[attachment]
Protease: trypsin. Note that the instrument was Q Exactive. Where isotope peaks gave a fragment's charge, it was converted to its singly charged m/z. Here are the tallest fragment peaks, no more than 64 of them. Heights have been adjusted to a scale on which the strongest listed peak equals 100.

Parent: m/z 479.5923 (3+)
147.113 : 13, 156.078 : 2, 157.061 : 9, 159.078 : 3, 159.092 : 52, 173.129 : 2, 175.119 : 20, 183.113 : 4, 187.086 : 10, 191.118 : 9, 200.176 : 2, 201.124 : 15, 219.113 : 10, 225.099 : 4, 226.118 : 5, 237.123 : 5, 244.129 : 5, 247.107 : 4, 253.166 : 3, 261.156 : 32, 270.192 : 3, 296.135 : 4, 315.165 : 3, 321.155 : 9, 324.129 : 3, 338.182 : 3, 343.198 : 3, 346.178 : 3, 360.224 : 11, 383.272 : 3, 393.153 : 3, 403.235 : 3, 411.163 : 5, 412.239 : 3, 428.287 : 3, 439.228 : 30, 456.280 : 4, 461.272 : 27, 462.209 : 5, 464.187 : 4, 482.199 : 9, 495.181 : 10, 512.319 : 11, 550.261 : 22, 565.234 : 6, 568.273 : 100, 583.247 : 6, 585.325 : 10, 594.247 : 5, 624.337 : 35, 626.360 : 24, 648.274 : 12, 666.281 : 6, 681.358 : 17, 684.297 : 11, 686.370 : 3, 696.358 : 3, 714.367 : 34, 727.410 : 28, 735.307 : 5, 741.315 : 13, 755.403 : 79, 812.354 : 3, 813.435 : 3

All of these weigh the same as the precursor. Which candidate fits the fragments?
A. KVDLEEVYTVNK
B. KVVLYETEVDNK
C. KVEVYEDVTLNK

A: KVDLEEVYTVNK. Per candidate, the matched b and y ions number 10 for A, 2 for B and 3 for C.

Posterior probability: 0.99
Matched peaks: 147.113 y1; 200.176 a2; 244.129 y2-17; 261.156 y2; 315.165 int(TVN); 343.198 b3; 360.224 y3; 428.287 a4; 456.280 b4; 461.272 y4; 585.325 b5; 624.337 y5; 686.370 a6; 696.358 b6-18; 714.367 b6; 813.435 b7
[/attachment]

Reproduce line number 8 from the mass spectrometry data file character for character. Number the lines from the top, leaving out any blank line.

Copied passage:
A: KVDLEEVYTVNK. Per candidate, the matched b and y ions number 10 for A, 2 for B and 3 for C.